In California, LS9 announced a major scientific breakthrough that will significantly lower the cost of producing “drop‐in” hydrocarbon fuels that are low‐carbon, sustainable and compatible with the existing fuel distribution infrastructure. This breakthrough has allowed LS9 to accelerate its technology and demonstrate alkane production at pilot scale.
In the article “Microbial Biosynthesis of Alkanes” published in Science magazine, a team of LS9 scientists announce the discovery of novel genes that, when expressed in E.coli, produce alkanes, the primary hydrocarbon components of gasoline, diesel and jet fuel. This discovery is the first description of the genes responsible for alkane biosynthesis and the first example of a single step conversion of sugar to fuel‐grade alkanes by an engineered microorganism.
For over 20 years scientists have tried to identify the genes that enable particular natural organisms to directly convert biomass into alkanes. However, previous scientific research has failed to identify these genes. To solve this mystery, the LS9 team looked into the genomes of bacteria that produce alkanes in nature known as cyanobacteria. “We evaluated many cyanobacteria that made alkanes and identified one that was not capable of producing them. By comparing the genome sequences of the producing and non‐producing organisms, we were able to identify the responsible genes,” said Andreas Schirmer, Associate Director of Metabolic Engineering at LS9.
One-step vs multi-step conversion to drop-in fuels
While other biological routes to the production of renewable hydrocarbons are emerging, these other routes require costly and energy intense chemical conversion technologies such as distillation or hydrogenation. “This is a one step sugar‐ to‐diesel process that does not require elevated temperatures, high pressures, toxic inorganic catalysts, hydrogen or complex unit operations” said Steve del Cardayre, Vice President of Research and Development.
This last comment is a subtle dig at companies like the IPO-bound Amyris Biotechnologies (or what is more politely known as a “point of differentiation”). The Amyris strategy is to commercialize farnesene on a contract manufacturing basis, then turn to farnesane, which you produce by adding hydrogen to farnesene. Farnesane is the company’s showcase diesel molecule, and forms the basis of its breakout from a speciality pharma and chemicals maker to a fuel player.
What’s farnesene again?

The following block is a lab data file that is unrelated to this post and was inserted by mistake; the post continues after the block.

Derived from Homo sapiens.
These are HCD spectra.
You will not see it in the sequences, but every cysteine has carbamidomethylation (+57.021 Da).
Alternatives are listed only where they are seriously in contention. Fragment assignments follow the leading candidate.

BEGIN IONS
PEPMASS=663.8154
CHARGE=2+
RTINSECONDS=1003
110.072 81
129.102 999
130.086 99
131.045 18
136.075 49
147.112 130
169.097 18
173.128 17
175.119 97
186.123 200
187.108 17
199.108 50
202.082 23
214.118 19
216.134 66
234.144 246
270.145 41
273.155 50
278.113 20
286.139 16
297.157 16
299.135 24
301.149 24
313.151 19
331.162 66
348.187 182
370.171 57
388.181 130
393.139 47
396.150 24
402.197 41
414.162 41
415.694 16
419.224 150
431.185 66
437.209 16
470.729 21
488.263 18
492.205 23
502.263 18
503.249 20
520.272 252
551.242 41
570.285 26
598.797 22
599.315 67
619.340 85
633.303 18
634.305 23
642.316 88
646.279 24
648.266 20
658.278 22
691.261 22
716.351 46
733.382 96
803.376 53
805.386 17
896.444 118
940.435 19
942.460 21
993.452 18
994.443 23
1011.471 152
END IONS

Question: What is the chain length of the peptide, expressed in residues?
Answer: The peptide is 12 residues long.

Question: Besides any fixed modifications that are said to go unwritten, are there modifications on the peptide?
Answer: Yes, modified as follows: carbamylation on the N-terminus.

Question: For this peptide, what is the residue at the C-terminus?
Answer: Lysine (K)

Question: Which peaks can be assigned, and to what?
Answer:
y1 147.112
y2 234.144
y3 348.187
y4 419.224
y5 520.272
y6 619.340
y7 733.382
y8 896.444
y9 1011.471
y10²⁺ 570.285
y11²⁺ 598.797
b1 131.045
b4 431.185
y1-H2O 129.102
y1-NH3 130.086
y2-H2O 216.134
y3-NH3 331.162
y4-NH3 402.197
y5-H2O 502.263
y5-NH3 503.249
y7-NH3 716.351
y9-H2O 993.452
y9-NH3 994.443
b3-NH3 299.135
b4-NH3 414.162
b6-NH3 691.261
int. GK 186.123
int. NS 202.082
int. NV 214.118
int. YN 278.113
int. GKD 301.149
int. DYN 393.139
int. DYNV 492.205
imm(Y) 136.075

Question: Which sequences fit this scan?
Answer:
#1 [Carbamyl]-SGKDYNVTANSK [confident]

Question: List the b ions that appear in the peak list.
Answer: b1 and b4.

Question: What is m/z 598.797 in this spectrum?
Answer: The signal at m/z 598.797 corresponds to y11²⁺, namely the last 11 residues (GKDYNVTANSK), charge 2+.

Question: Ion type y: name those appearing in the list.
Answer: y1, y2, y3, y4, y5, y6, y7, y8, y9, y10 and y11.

It’s a fragrant oil chemical. That distinctive acrid odor you detect in a Granny Smith Apple, that’s farnesene. You also find traces of it in the hops used for some very nice Czech pilasters and Irish lager beers. It’s used as a component in its own right by manufacturers around the world.
OK, back to adding hydrogen
Adding hydrogen is a popular strategy for a number of companies making renewable oils or pre-cursor fuel molecules. It’s a component part, for example, of turning renewable oils into renewable jet fuel via hydrotreating.
What’s an alkane again?
Alkanes include methane (one carbon atom), ethane (C-2), propane (C-3), butane (C-4), pentane (C-5), octane (C-8) and all the way up to an array of C-12, C-32 and even C-60 types, or isomers. Broadly they are also known as the paraffins. Butane and propane are commonly known as LPG, or liquid petroleum gas. The middle alkanes, from pentane to octane, are among the usual suspects in gasoline, while the higher alkanes, from C-9s up to C-16, are the usual suspects in diesel and aviation fuel.
So, why is that significant?
A synthetic range of C-9s to C-16s, at popular prices, is a directly converted, one-step renewable drop-in fuel.
LS9 has been working on something else, right?
Ah, Grasshopper, you remember well. A limiting factor of the LS9 and Amyris pathways has been their dependence, to date, upon C6 sugars derived from sugarcane. The major scalable sources for sugarcane feedstock are Brazil and India, which is why the Digest has been, in articles like “Bossa Nova”, noting the heavy traffic between Sao Paulo and Silicon Valley in recent years.
In February, a research team including members of the Jay Keasling lab at the DOE’s Joint BioEnergy Institute and LS9 announced a major breakthrough in their ability to make renewable diesel and other advanced biofuels directly from cellulosic biomass in a one-step process.
“We incorporated genes that enabled production of biodiesel directly,” Keasling explained in an email published by AFP. “The engineered E. coli secretes the biodiesel from the cell, which means that we don’t need to break open the cell to get the diesel out. This saves substantially on processing cost. In addition, “the biodiesel is insoluble in water, which means that it forms a separate phase when it is secreted from the engineered E. coli — it floats to the top as any oil would. This also saves on processing costs.”
LS9’s magic bug
What is it, exactly? As described above, it’s a highly engineered variant of our friend the e.coli bacteria. But don’t worry about genetically engineered e.coli rising up from the swamps and taking over cities. In LS9’s case, the magic bug is used in bioprocessing – there are no genetically engineered organisms running around in the wild, or being grown in open environments.
LS9’s other activities
In addition to alkanes and its biodiesel project, LS9 is scaling‐up its production of a portfolio of chemicals used in making industrial and consumer products – its capabilities with surfactants were the subject of Procter & Gamble’s primary interest when the two companies hooked up in a partnership last year.
Investors and partners
Investors in the company are Chevron Technology Ventures, Flagship Ventures, Khosla Ventures, and Lightspeed Venture Partners. The company also has a strategic partnership with Procter & Gamble.